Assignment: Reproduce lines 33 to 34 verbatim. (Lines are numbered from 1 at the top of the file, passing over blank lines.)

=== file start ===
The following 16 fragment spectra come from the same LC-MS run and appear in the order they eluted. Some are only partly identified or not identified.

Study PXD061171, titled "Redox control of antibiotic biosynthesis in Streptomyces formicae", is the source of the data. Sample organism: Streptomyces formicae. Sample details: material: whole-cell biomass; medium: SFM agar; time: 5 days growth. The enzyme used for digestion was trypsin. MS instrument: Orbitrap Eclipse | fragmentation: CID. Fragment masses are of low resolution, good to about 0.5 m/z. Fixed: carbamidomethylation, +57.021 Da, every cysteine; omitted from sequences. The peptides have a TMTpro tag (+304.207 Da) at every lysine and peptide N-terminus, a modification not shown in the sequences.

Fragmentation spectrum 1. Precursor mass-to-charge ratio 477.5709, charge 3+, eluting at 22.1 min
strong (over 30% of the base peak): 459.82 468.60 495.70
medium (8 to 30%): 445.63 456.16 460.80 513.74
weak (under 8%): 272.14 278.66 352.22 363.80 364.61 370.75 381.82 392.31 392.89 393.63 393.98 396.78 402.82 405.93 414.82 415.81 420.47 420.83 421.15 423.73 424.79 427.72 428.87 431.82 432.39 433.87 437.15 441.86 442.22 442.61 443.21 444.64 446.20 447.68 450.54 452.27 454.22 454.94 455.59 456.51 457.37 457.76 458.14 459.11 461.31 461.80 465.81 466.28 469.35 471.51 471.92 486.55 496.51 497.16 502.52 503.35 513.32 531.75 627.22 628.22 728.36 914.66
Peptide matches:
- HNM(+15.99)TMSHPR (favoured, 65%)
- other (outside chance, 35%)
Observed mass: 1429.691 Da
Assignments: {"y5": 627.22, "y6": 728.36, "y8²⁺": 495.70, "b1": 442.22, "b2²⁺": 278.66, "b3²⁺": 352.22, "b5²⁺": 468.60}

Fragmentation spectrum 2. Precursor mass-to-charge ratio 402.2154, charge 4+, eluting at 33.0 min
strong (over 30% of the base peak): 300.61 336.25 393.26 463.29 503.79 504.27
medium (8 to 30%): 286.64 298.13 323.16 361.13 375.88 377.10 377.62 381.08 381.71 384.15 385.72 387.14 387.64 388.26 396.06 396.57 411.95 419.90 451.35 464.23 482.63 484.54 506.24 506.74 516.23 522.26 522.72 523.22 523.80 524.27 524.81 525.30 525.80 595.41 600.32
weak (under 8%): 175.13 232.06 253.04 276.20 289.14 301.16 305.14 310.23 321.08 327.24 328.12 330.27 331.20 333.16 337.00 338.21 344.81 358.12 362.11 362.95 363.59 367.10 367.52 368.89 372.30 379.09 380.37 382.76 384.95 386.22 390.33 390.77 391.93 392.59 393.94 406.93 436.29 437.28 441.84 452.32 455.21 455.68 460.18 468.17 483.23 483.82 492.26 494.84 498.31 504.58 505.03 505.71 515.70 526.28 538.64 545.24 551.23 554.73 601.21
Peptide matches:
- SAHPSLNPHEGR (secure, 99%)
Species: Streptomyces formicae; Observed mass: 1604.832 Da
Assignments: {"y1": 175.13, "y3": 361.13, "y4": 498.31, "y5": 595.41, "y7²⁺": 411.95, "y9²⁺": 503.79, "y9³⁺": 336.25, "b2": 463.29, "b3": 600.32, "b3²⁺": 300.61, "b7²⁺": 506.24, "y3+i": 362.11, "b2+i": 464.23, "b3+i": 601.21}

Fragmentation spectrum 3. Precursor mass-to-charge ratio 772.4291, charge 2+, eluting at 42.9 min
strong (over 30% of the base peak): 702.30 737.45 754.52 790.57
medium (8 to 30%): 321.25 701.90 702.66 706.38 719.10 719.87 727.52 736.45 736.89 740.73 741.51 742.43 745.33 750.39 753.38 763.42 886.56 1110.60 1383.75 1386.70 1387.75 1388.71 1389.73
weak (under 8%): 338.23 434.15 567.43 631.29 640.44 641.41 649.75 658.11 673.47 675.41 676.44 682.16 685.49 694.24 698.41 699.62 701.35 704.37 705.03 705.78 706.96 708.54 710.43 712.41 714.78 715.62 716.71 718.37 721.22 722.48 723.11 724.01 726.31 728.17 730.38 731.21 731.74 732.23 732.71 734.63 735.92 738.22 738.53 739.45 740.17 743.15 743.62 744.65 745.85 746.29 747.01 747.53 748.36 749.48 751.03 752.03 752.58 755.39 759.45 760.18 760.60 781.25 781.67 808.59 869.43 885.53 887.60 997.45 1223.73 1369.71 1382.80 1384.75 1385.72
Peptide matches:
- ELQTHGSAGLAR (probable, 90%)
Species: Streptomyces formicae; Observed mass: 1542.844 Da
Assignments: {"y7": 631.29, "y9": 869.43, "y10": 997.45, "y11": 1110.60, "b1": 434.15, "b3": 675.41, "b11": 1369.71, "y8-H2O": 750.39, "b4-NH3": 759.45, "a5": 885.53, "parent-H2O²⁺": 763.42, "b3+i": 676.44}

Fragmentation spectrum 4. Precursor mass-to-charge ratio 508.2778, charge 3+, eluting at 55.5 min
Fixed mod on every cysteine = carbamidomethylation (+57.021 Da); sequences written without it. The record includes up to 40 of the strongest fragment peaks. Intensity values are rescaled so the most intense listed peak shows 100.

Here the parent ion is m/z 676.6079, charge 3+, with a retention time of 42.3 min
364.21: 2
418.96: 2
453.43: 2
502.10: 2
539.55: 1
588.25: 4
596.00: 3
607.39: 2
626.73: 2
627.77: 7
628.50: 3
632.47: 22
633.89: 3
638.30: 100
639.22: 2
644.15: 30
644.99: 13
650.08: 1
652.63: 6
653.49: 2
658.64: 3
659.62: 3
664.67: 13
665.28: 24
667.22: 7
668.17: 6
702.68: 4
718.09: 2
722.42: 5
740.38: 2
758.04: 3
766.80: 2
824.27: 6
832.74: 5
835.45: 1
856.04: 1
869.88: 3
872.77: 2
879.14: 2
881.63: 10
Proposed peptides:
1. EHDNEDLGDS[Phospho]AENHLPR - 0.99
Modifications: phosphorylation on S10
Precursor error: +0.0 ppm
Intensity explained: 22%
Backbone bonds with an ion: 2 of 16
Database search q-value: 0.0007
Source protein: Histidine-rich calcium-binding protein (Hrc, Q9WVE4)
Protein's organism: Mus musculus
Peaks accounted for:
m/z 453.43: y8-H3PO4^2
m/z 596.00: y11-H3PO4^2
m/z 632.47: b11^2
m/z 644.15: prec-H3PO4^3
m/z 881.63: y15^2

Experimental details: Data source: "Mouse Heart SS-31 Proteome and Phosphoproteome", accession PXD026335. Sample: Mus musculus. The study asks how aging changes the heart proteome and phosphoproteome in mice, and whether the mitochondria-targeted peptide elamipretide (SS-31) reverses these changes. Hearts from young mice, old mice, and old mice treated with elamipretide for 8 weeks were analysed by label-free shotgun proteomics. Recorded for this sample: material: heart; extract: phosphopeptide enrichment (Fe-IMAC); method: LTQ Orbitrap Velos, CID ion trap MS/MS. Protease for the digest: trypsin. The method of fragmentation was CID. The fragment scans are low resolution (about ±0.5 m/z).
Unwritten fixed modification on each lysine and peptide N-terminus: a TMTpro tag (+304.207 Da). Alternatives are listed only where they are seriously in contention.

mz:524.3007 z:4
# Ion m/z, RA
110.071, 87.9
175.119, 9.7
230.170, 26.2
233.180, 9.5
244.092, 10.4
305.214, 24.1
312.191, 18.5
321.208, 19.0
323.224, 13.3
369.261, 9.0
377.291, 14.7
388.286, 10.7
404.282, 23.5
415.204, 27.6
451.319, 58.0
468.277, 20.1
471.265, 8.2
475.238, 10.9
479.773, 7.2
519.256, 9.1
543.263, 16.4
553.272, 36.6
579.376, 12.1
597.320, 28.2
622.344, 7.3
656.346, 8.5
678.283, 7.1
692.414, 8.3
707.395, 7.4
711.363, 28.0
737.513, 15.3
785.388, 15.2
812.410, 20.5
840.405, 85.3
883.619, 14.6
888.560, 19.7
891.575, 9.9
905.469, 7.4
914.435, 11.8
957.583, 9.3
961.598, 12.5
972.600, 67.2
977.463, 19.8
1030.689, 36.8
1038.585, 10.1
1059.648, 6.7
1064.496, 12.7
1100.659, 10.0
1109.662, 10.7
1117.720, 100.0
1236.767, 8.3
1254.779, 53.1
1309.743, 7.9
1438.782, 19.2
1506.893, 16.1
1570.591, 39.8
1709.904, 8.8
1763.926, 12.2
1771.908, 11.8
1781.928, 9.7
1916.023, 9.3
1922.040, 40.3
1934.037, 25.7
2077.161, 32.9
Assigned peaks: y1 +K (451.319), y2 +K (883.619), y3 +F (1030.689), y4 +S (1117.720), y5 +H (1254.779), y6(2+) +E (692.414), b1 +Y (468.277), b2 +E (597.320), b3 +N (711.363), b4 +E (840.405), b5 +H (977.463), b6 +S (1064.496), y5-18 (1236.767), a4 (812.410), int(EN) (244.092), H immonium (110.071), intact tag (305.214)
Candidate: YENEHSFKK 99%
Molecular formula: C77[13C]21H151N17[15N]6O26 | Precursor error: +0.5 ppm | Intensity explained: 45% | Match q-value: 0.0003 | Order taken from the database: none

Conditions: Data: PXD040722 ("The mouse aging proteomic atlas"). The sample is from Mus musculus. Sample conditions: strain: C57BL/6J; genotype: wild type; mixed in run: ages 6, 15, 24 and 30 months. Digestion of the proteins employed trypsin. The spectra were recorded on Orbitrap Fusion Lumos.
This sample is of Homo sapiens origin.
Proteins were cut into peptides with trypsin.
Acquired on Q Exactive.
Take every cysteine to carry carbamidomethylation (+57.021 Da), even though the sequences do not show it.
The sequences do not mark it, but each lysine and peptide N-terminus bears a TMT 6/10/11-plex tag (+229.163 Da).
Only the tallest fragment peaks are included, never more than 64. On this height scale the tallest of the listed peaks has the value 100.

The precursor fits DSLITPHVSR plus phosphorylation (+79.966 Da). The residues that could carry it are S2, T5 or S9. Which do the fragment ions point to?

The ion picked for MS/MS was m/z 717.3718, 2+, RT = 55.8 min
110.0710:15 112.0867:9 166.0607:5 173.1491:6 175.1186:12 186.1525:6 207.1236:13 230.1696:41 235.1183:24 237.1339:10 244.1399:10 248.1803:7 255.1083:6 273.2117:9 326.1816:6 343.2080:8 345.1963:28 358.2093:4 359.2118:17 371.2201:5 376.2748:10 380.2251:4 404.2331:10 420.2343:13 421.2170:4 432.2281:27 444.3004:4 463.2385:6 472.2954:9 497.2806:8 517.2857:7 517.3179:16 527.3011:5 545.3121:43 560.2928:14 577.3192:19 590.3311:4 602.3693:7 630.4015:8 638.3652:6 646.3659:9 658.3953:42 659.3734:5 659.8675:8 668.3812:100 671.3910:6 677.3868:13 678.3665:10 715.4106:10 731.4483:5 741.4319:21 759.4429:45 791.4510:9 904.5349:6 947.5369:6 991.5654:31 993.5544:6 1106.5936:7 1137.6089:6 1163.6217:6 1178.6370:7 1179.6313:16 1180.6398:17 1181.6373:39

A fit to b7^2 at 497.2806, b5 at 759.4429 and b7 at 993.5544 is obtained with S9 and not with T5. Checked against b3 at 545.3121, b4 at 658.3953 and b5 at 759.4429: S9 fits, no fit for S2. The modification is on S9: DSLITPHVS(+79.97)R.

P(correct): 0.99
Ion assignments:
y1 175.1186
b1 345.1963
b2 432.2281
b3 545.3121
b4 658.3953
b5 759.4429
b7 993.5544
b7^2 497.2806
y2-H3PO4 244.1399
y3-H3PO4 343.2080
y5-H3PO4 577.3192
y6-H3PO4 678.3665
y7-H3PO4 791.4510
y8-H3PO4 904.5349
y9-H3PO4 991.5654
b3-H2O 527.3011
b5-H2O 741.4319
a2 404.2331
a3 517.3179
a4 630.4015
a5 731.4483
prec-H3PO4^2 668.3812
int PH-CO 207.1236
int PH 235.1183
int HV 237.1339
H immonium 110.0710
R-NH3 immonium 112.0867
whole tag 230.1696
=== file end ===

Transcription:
453.43: 2
502.10: 2